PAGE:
The host ranges of conifer-associated Tricholoma matsutake, Fagaceae-associated T. bakamatsutake and T. fulvocastaneum are wider in vitro than in nature.

Research paper by Takashi T Yamanaka, Yuko Y Ota, Miki M Konno, Masataka M Kawai, Akira A Ohta, Hitoshi H Neda, Yoshie Y Terashima, Akiyoshi A Yamada

Indexed on: 30 May '14Published on: 30 May '14Published in: Mycologia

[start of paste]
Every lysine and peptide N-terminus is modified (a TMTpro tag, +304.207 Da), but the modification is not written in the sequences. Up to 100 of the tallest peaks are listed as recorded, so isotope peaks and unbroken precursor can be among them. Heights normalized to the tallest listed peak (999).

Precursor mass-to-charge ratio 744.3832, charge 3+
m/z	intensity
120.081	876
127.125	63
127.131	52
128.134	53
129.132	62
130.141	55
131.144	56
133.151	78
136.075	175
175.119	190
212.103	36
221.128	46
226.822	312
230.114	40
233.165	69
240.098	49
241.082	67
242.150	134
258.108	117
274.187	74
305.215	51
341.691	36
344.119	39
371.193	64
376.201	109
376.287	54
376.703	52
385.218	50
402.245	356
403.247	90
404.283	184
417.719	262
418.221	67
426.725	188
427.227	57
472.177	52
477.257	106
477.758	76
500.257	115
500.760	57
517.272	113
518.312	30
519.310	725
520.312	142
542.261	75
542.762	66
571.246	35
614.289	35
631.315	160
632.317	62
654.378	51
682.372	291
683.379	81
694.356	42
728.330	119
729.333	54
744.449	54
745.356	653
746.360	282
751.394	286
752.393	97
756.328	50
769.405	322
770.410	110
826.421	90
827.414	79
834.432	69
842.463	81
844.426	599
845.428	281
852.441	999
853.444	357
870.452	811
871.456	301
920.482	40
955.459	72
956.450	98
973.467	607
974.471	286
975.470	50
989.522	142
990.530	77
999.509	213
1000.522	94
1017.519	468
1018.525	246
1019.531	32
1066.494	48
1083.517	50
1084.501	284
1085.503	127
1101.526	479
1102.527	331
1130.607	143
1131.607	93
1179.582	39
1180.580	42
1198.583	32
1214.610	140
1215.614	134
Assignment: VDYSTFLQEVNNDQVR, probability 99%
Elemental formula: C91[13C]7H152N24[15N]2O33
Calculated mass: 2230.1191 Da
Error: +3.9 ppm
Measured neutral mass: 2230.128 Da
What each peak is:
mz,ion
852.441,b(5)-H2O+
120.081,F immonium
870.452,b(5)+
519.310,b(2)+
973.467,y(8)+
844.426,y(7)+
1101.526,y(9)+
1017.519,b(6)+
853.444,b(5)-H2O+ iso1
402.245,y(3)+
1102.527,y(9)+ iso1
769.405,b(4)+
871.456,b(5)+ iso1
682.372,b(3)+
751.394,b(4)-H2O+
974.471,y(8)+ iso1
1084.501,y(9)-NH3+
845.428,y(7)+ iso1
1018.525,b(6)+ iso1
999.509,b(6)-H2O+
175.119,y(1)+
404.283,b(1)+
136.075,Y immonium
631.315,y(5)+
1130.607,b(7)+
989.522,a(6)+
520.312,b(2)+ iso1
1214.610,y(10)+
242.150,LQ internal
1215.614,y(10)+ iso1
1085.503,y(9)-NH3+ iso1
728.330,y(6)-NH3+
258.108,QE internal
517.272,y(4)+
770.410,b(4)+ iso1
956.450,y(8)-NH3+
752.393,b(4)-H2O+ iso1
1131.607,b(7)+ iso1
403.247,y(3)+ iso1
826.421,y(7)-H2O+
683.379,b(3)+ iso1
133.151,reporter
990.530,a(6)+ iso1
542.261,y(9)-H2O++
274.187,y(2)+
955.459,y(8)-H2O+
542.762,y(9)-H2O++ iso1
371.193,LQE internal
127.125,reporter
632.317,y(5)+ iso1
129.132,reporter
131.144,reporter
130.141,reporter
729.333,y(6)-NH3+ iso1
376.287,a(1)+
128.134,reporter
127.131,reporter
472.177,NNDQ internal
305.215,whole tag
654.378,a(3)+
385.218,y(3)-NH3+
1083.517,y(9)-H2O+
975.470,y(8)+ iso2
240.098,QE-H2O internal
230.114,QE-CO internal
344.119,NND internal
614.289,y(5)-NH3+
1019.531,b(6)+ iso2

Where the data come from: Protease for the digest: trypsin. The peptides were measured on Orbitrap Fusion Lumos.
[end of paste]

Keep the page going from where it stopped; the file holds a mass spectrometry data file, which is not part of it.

Tricholoma matsutake is the most commercially important edible mushroom in pine forests in Japan. Tricholoma bakamatsutake and T. fulvocastaneum, species closely related to T. matsutake, occur in Fagaceae forests. We examined ectomycorrhizal (EM) formation by these Tricholoma species by in vitro synthesis among seven strains (two of T. matsutake, four of T. bakamatsutake, one of T. fulvocastaneum) and axenic plants of pine (Pinus densiflora) and oak (Quercus serrata, Q. phillyraeoides). All strains, except for one of T. matsutake, formed EM associations with both pine and oak. Plant growth and mycelial development were differently affected by EM formation depending on the plant-fungus combination.